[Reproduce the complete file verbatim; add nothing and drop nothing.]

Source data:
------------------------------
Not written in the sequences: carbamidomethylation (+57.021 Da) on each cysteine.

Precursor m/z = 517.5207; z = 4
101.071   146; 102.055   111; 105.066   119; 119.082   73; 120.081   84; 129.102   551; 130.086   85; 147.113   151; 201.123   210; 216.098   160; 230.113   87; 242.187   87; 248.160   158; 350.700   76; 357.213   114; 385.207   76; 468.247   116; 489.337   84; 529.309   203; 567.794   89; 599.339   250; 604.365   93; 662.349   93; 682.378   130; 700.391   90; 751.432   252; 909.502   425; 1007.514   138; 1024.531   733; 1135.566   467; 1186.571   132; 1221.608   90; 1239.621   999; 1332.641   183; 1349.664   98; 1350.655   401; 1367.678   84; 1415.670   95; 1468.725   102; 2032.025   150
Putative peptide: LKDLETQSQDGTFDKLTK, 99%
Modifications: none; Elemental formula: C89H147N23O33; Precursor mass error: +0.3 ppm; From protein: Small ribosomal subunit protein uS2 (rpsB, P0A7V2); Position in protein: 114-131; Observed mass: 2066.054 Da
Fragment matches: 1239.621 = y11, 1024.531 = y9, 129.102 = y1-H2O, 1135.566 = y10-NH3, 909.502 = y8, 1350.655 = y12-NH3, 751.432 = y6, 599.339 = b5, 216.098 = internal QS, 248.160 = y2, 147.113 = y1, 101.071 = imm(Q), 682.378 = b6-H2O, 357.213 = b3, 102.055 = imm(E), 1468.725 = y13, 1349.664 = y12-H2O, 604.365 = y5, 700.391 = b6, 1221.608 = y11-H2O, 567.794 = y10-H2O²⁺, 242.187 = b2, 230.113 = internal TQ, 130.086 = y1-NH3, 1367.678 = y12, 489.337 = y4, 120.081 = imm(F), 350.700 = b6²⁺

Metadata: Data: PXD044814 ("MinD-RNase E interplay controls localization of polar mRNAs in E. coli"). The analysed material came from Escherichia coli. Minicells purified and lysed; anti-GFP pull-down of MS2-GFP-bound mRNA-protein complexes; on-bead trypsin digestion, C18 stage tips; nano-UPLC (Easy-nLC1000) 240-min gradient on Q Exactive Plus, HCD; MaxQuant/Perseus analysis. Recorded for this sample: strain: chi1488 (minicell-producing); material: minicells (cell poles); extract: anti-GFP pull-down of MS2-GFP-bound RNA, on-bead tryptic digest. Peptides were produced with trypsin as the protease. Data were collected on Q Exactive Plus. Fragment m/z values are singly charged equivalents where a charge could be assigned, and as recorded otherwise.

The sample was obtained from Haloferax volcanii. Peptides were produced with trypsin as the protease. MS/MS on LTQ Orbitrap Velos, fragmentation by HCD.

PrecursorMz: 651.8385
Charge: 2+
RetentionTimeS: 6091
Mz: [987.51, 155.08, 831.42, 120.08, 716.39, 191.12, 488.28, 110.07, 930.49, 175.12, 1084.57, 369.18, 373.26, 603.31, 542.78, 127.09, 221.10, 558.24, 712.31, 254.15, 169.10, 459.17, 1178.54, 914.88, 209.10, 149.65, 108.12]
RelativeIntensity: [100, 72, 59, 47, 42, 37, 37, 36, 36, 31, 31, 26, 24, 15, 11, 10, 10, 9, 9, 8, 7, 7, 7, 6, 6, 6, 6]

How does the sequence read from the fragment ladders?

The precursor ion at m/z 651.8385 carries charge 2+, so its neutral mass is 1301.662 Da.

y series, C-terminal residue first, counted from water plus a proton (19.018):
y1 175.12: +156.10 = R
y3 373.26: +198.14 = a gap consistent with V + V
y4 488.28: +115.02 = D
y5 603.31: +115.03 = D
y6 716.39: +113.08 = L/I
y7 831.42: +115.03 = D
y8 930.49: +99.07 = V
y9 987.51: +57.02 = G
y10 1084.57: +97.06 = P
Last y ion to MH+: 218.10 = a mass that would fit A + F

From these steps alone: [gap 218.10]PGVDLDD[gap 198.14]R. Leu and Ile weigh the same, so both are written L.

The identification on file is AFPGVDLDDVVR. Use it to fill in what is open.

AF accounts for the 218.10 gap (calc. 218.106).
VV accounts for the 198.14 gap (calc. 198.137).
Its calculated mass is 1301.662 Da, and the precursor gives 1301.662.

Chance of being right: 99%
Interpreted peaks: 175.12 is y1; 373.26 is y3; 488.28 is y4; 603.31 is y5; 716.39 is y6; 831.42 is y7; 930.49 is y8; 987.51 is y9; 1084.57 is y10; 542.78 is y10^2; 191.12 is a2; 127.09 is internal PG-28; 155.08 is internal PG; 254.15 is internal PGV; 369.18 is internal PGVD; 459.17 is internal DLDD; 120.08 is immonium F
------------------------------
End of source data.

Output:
Not written in the sequences: carbamidomethylation (+57.021 Da) on each cysteine.

Precursor m/z = 517.5207; z = 4
101.071   146; 102.055   111; 105.066   119; 119.082   73; 120.081   84; 129.102   551; 130.086   85; 147.113   151; 201.123   210; 216.098   160; 230.113   87; 242.187   87; 248.160   158; 350.700   76; 357.213   114; 385.207   76; 468.247   116; 489.337   84; 529.309   203; 567.794   89; 599.339   250; 604.365   93; 662.349   93; 682.378   130; 700.391   90; 751.432   252; 909.502   425; 1007.514   138; 1024.531   733; 1135.566   467; 1186.571   132; 1221.608   90; 1239.621   999; 1332.641   183; 1349.664   98; 1350.655   401; 1367.678   84; 1415.670   95; 1468.725   102; 2032.025   150
Putative peptide: LKDLETQSQDGTFDKLTK, 99%
Modifications: none; Elemental formula: C89H147N23O33; Precursor mass error: +0.3 ppm; From protein: Small ribosomal subunit protein uS2 (rpsB, P0A7V2); Position in protein: 114-131; Observed mass: 2066.054 Da
Fragment matches: 1239.621 = y11, 1024.531 = y9, 129.102 = y1-H2O, 1135.566 = y10-NH3, 909.502 = y8, 1350.655 = y12-NH3, 751.432 = y6, 599.339 = b5, 216.098 = internal QS, 248.160 = y2, 147.113 = y1, 101.071 = imm(Q), 682.378 = b6-H2O, 357.213 = b3, 102.055 = imm(E), 1468.725 = y13, 1349.664 = y12-H2O, 604.365 = y5, 700.391 = b6, 1221.608 = y11-H2O, 567.794 = y10-H2O²⁺, 242.187 = b2, 230.113 = internal TQ, 130.086 = y1-NH3, 1367.678 = y12, 489.337 = y4, 120.081 = imm(F), 350.700 = b6²⁺

Metadata: Data: PXD044814 ("MinD-RNase E interplay controls localization of polar mRNAs in E. coli"). The analysed material came from Escherichia coli. Minicells purified and lysed; anti-GFP pull-down of MS2-GFP-bound mRNA-protein complexes; on-bead trypsin digestion, C18 stage tips; nano-UPLC (Easy-nLC1000) 240-min gradient on Q Exactive Plus, HCD; MaxQuant/Perseus analysis. Recorded for this sample: strain: chi1488 (minicell-producing); material: minicells (cell poles); extract: anti-GFP pull-down of MS2-GFP-bound RNA, on-bead tryptic digest. Peptides were produced with trypsin as the protease. Data were collected on Q Exactive Plus. Fragment m/z values are singly charged equivalents where a charge could be assigned, and as recorded otherwise.

The sample was obtained from Haloferax volcanii. Peptides were produced with trypsin as the protease. MS/MS on LTQ Orbitrap Velos, fragmentation by HCD.

PrecursorMz: 651.8385
Charge: 2+
RetentionTimeS: 6091
Mz: [987.51, 155.08, 831.42, 120.08, 716.39, 191.12, 488.28, 110.07, 930.49, 175.12, 1084.57, 369.18, 373.26, 603.31, 542.78, 127.09, 221.10, 558.24, 712.31, 254.15, 169.10, 459.17, 1178.54, 914.88, 209.10, 149.65, 108.12]
RelativeIntensity: [100, 72, 59, 47, 42, 37, 37, 36, 36, 31, 31, 26, 24, 15, 11, 10, 10, 9, 9, 8, 7, 7, 7, 6, 6, 6, 6]

How does the sequence read from the fragment ladders?

The precursor ion at m/z 651.8385 carries charge 2+, so its neutral mass is 1301.662 Da.

y series, C-terminal residue first, counted from water plus a proton (19.018):
y1 175.12: +156.10 = R
y3 373.26: +198.14 = a gap consistent with V + V
y4 488.28: +115.02 = D
y5 603.31: +115.03 = D
y6 716.39: +113.08 = L/I
y7 831.42: +115.03 = D
y8 930.49: +99.07 = V
y9 987.51: +57.02 = G
y10 1084.57: +97.06 = P
Last y ion to MH+: 218.10 = a mass that would fit A + F

From these steps alone: [gap 218.10]PGVDLDD[gap 198.14]R. Leu and Ile weigh the same, so both are written L.

The identification on file is AFPGVDLDDVVR. Use it to fill in what is open.

AF accounts for the 218.10 gap (calc. 218.106).
VV accounts for the 198.14 gap (calc. 198.137).
Its calculated mass is 1301.662 Da, and the precursor gives 1301.662.

Chance of being right: 99%
Interpreted peaks: 175.12 is y1; 373.26 is y3; 488.28 is y4; 603.31 is y5; 716.39 is y6; 831.42 is y7; 930.49 is y8; 987.51 is y9; 1084.57 is y10; 542.78 is y10^2; 191.12 is a2; 127.09 is internal PG-28; 155.08 is internal PG; 254.15 is internal PGV; 369.18 is internal PGVD; 459.17 is internal DLDD; 120.08 is immonium F